Other literary forms
The original verse dramas of Samuel Taylor Coleridge (KOHL-rihj, also KOH-luh-rihj)—The Fall of Robespierre (pb. 1794, with Robert Southey), Remorse (pr., pb. 1813, originally Osorio), and Zapolya (pb. 1817)—are of particular interest to readers of his poetry, as is Wallenstein (1800), his translation of two dramas by Friedrich Schiller. His major prose includes the contents of two periodicals, The Watchman (1796) and The Friend (1809-1810, 1818), two lay Sermons, “The Statesman’s Manual” (1816) and “A Lay Sermon” (1817), the Biographia Literaria (1817), “Treatise on Method,” originally published in The Encyclopaedia Metropolitana (1818), and a series of metaphysical aphorisms, Aids to Reflection (1825). His lectures on politics, religion, literature, and philosophy have been collected in various editions, as have other short essays, unpublished manuscripts, letters, records of conversations, notebooks, and marginalia. These prose works share common interests with his poetry and suggest the philosophical context in which it should be read. Coleridge’s literary criticism is particularly relevant to his poetry.
It is ironic that Samuel Taylor Coleridge has come to be known to the general reader primarily as a poet, for poetry was not his own primary interest and the poems with which his name is most strongly linked—The Rime of the Ancient Mariner, “Kubla Khan,” and Christabel—were products of a few months in a long literary career. He did not suffer a decline in poetic creativity; he simply turned his attention to political, metaphysical, and theological issues that were best treated in prose. That Coleridge is counted among the major poets of British Romanticism is, for this reason, all the more remarkable. For most poets, the handful of commonly anthologized poems is a scant representation of their output; for Coleridge, it is, in many instances, the sum of his accomplishment. His minor verse is often conventional and uninspired. His major poems, in contrast, speak with singular emotional and intellectual intensity in a surprising range of forms—from the symbolic fantasy of The Rime of the Ancient Mariner (which first appeared in Lyrical Ballads) to the autobiographical sincerity of the conversation poems—exerting an influence on subsequent poets far beyond what Coleridge himself anticipated.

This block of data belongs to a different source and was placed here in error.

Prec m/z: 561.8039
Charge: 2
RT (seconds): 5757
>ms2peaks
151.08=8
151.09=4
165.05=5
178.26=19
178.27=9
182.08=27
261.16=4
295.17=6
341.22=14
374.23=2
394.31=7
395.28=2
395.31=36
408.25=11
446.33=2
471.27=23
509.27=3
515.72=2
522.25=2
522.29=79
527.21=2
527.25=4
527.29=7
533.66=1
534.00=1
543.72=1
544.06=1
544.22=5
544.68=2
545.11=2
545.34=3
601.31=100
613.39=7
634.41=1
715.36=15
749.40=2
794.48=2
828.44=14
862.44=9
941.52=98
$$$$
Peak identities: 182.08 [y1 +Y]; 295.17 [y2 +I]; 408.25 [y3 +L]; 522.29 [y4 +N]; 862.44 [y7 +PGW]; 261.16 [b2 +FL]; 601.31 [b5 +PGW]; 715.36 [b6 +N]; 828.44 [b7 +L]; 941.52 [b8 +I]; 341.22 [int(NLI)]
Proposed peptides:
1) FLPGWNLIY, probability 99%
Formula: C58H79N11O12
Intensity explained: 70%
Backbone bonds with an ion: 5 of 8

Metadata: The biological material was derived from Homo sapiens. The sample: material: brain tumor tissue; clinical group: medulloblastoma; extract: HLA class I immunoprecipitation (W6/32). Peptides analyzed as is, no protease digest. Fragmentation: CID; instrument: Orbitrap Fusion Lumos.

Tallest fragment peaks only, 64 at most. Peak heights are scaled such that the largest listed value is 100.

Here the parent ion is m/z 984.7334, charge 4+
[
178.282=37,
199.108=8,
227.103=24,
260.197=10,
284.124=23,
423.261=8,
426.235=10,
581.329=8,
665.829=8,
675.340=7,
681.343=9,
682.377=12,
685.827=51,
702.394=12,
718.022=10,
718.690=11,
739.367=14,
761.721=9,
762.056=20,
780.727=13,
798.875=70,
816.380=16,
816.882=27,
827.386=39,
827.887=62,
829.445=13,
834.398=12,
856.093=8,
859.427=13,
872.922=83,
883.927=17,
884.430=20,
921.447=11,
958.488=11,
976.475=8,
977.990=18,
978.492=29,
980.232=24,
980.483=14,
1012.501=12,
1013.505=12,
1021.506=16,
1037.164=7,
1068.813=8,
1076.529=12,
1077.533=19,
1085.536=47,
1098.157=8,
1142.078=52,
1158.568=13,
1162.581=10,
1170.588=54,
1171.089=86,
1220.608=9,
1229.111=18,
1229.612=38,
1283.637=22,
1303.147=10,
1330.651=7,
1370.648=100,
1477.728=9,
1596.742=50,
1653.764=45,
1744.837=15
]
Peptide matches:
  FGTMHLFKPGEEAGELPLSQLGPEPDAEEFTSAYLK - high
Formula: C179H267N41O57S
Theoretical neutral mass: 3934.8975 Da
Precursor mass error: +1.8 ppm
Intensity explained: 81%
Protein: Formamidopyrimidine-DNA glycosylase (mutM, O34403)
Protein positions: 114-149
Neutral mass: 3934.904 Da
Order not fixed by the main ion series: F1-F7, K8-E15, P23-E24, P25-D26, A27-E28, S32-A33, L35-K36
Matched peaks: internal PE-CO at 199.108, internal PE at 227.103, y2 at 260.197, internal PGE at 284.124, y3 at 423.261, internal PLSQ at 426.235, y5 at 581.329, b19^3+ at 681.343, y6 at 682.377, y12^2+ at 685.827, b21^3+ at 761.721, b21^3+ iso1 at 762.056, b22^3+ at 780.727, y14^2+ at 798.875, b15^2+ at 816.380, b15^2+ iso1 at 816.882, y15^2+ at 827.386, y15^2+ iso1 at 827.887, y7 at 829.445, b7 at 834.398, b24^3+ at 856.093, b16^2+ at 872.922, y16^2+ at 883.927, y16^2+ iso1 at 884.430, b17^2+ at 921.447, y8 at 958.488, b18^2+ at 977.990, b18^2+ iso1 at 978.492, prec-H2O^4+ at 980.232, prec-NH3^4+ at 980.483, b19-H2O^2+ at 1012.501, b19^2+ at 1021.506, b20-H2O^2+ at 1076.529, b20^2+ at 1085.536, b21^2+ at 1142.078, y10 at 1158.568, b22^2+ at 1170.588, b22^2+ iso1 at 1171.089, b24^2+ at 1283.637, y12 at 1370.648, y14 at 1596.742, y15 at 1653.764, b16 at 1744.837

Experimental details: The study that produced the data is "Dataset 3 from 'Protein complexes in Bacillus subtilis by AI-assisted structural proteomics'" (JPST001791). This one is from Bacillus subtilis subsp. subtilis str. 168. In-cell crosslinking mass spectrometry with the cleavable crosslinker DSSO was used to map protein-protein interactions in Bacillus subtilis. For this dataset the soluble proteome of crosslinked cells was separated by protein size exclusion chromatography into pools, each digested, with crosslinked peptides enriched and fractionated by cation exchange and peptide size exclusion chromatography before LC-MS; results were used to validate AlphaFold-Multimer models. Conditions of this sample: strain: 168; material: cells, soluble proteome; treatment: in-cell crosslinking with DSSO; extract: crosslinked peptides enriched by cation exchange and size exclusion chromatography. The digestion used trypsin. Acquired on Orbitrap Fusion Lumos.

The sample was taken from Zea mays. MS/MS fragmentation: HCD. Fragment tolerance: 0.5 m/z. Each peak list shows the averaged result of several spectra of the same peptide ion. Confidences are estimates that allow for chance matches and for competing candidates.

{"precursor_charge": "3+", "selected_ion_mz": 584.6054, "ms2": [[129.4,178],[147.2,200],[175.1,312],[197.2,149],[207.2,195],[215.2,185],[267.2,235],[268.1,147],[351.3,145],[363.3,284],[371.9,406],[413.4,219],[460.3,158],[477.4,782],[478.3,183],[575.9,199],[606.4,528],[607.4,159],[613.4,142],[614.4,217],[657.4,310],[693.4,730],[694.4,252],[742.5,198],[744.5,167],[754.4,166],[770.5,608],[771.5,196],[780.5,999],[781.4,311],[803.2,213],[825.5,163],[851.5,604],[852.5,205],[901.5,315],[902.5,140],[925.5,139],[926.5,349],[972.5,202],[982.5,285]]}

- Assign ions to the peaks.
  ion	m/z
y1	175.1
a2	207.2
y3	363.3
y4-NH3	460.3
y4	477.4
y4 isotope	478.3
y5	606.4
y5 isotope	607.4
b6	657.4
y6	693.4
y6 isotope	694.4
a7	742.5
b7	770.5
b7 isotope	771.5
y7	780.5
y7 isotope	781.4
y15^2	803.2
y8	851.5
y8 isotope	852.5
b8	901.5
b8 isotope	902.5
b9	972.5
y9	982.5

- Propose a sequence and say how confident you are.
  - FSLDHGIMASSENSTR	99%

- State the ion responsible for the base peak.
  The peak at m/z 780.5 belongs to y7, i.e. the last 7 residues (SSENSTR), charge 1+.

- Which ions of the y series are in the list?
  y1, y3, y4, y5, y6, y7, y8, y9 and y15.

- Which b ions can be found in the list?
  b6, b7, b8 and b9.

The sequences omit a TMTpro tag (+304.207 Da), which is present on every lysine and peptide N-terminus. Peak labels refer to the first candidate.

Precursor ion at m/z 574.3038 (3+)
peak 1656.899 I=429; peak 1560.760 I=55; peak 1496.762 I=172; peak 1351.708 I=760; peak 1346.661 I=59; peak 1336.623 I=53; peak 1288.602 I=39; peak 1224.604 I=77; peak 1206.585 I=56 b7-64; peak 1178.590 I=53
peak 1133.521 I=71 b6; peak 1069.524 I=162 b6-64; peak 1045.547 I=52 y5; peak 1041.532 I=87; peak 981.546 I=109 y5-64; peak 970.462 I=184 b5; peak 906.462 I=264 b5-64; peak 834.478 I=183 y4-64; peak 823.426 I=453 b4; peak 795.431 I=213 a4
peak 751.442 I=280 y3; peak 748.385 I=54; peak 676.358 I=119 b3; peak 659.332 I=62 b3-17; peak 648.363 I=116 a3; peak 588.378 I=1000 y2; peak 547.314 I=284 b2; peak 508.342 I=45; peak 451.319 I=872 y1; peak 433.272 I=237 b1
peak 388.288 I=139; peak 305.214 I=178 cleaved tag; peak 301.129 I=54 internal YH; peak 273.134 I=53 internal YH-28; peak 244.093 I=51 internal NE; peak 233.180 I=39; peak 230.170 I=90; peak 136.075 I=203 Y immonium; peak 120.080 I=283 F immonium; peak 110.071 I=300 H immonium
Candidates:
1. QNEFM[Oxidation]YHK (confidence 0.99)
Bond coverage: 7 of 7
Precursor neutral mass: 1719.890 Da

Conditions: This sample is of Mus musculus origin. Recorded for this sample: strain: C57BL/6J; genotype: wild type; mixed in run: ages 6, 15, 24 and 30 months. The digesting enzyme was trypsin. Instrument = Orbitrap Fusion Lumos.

Were Samuel Taylor Coleridge’s health problems and remedies in any way beneficial for his literary work?
Consider the Lyrical Ballads as a landmark work of English Romanticism.
Consider the Lyrical Ballads as a source of subsequent conflict and confusion for its two authors.
The Rime of the Ancient Mariner stands as a particularly long-running required poem for relatively young students. What qualities of the poem enable it to remain a more successful educational venture than some of the other curricular standbys from its time and from the nineteenth century?
In what ways was Biographica Literaria an original work of literary criticism?
How can Coleridge’s “conversation poems” be so justified? Was it a matter of the poet having a conversation with himself?
What habits or circumstances sometimes prevented Coleridge from completing poems successfully?
Alexander, Caroline. The Way to Xanadu. New York: Knopf, 1994. The author relates her travels to the places that inspired Coleridge’s “Kubla Khan” and describes the texts that inspired Coleridge.
Ashton, Rosemary. The Life of Samuel Taylor Coleridge: A Critical Biography. Cambridge, Mass.: Blackwell, 1996. Examines Coleridge’s complex personality, from poet, critic, and thinker to feckless husband and guilt-ridden opium addict. Coleridge’s life is placed within the context of both British and German Romanticism.
Blades, John. Wordsworth and Coleridge: “Lyrical Ballads.” New York: Palgrave Macmillan, 2004. Detailed analysis of the poems in the literary and historical contexts in which Lyrical Ballads was first conceived and created....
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